Discover rich history, spectacular overlooks, unique rock formations, cascading waterfalls and an extensive trail system at Cumberland Gap National Historical Park in Kentucky. Following in the footsteps of Native Americans and early pioneers, modern day explorers can scramble up mountains or descend into the park’s elaborate cave system. Don’t forget to keep an eye out for wildlife, too. Deer, black bears, rabbits, raccoons, opossums, gray squirrels, foxes and wild turkeys are commonly spotted. Photo by Kim Maxwell (www.sharetheexperience.org).
No, this isn’t another planet. The Bisti/De-Na-Zin Wilderness is a rolling landscape of badlands which offers some of the most unusual scenery in New Mexico. Time and natural elements have etched a fantasy world of strange rock formations made of sandstone, shale, mudstone, coal and silt. The King of Wings – seen here under a stormy sky – is just one example of these amazing works of natural art. Photo by Jim Long (www.sharetheexperience.org).
Chase the sunset to Channel Islands National Park in California. Located over 12 miles off the coast, the park encompasses five remarkable islands and their ocean environment, preserving a wealth of natural and cultural resources. Each of the islands is a fascinating world unto itself with unique wildlife and awesome views. Sunset on Anacapa Island is a highlight for many visitors. Photo by Aaron Echols (www.sharetheexperience.org).
The peaceful beauty of a winter sunset at Crater Lake National Park in Oregon gives few hints of the landscape’s violent past. For approximately 400,000 years, volcanic eruptions built up a 12,000 foot mountain now called Mt. Mazama. 7,700 years ago, the volcano erupted in a cataclysmic explosion. Fatally weakened, the top of the mountain collapsed and created the hole – the caldera – that we now see today filled with pristine blue water. Photo courtesy of Albert Yang.
Most of us will never see a lynx. Though found in Alaska, most of Canada and some states along the northern border and in the Rockies, these majestic cats are rare and elusive. If you catch a glimpse of one in the snowy forest, look for their long legs, large paws, long dark tufts on the ears and a short, black-tipped tail. Excellent hunters – hare are their primary prey – they’ll probably see you before you see them. Photo by Sara Germain, U.S. Fish and Wildlife Service.
The desert can be a beautiful, but harsh place. At Saguaro National Park in Arizona, the namesake cacti grow very slowly, using a large root system to soak up all available water and nutrients. Rarely branching before the age of 50, an adult saguaro may weigh six tons and be over 50 feet tall. The average lifespan of a saguaro is usually 150 – 175 years, but biologists believe that some plants may live over 200 years. That means they’re patiently waiting for your visit. Photo by Hongxun Gao (www.sharetheexperience.org).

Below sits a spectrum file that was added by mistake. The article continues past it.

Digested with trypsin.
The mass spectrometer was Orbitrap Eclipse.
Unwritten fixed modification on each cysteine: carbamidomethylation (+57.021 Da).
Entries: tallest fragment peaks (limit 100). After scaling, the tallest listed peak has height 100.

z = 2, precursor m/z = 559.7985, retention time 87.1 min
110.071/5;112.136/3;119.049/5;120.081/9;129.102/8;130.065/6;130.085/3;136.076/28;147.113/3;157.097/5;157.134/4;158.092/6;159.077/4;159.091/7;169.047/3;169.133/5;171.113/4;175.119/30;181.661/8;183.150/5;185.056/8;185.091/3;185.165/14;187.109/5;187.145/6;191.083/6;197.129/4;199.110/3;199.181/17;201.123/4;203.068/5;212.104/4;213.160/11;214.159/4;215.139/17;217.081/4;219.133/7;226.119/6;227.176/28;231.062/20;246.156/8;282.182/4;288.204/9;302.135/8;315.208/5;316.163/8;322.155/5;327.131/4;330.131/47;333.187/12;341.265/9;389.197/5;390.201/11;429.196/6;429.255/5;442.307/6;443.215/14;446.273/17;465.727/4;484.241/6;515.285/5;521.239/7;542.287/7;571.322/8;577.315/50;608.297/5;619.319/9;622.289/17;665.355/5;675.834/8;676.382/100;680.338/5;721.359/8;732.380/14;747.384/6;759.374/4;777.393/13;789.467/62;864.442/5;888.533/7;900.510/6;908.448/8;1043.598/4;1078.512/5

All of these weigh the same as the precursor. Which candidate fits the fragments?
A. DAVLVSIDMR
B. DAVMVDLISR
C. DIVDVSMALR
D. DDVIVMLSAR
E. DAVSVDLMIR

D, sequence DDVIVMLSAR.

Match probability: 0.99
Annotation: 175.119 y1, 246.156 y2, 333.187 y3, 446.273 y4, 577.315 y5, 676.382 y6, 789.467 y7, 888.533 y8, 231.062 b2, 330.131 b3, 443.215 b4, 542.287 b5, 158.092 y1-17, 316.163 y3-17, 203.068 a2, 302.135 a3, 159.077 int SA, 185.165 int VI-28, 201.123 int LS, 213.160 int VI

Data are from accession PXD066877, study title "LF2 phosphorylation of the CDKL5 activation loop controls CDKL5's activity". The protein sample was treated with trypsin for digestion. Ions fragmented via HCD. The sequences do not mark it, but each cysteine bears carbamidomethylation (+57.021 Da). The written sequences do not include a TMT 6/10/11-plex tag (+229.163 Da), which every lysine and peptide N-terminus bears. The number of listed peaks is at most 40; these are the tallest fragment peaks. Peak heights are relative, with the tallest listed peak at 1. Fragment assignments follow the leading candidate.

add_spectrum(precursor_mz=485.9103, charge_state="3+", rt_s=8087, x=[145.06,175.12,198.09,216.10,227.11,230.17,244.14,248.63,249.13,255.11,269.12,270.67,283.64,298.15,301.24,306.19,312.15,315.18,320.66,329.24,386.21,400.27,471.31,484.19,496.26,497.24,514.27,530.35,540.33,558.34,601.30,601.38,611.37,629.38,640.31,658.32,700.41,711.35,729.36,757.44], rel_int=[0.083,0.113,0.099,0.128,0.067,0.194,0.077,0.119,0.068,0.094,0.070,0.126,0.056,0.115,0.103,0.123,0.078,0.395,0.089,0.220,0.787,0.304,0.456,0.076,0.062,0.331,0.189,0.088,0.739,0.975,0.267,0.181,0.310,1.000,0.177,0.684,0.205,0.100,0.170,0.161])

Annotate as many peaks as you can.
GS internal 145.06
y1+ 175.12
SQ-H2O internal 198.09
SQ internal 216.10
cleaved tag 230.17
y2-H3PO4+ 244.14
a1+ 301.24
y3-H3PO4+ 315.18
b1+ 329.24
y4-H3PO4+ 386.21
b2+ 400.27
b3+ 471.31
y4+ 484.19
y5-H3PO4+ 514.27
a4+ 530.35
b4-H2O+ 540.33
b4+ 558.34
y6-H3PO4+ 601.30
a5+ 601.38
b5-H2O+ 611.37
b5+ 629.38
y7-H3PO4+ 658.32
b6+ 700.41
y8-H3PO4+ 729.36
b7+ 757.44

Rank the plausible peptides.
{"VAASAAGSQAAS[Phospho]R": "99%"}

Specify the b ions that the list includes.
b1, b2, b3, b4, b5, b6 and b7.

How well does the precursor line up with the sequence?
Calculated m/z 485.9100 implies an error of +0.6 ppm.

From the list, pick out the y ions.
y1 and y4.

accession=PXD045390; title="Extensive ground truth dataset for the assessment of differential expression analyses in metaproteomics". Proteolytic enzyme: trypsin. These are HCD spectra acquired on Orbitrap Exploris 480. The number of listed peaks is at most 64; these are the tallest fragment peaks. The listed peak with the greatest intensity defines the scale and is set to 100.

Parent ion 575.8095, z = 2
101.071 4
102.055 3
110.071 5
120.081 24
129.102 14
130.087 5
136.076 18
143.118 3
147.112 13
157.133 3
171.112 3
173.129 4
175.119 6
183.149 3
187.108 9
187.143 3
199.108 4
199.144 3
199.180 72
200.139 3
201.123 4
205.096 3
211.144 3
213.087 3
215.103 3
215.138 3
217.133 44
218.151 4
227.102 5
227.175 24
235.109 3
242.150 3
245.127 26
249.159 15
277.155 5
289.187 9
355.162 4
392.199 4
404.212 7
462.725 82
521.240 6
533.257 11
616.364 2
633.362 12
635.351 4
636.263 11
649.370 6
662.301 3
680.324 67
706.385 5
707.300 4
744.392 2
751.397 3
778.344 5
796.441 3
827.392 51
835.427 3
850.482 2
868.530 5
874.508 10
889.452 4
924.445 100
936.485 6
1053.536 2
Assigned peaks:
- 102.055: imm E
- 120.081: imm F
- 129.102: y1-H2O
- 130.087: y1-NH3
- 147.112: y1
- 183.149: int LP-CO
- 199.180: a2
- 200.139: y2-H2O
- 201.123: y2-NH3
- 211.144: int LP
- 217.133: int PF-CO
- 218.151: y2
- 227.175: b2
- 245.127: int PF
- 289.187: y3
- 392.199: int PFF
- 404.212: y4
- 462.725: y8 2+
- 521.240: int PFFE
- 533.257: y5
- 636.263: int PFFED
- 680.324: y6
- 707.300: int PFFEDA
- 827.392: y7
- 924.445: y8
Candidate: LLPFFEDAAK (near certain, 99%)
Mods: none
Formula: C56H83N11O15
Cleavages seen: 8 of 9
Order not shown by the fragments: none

The last moments of light before the sun sets at Zion National Park in Utah are a sight to behold. The Watchman stands tall overlooking the Virgin River flowing along the iconic trail. A view like this is easier to achieve than you might think. Pick a few days and plan your next adventure. Photo courtesy of Kenny Chen.
The purple light of dawn glows in the morning sky above Mount Moran at Grand Teton National Park in Wyoming. The winter air is cold and fresh as frost and snow cover this gorgeous landscape. Less than 10 million years old, the Tetons are one of the youngest mountain ranges in North America. In that time, Mount Moran has risen 6,000 feet above the valley and supported the creation of Falling Ice and Skillet glaciers. Photo courtesy of Daniel Ewert.
Not far from the glitz and excitement of Las Vegas, Red Rock Canyon National Conservation Area in Nevada offers a different kind of thrill. With scenic trails for hiking, mountain biking and horseback riding, it’s easy to find a quiet place to enjoy its natural beauty. Photographer Courtney Knaup – a frequent visitor – recently enjoyed a perfect moment of wonder and solitude. “Being out there alone, watching the first light hit the cliffs is always magical. Even more so with a fresh layer of snow.” Photo courtesy of Courtney Knaup.
Happy Birthday to us! The U.S. Department of the Interior was officially created on March 3, 1849. For 170 years, Interior’s mission has expanded to include protecting and managing our natural resources and cultural heritage, providing scientific solutions and honoring trust responsibilities to our nation’s first people. With public lands being what we’re best known for, instead of candles on a cake, we’ll celebrate with sunlight glowing on a gorgeous mountain. Photo at Glacier National Park in Montana courtesy of Christina Adele Warburg-Hon.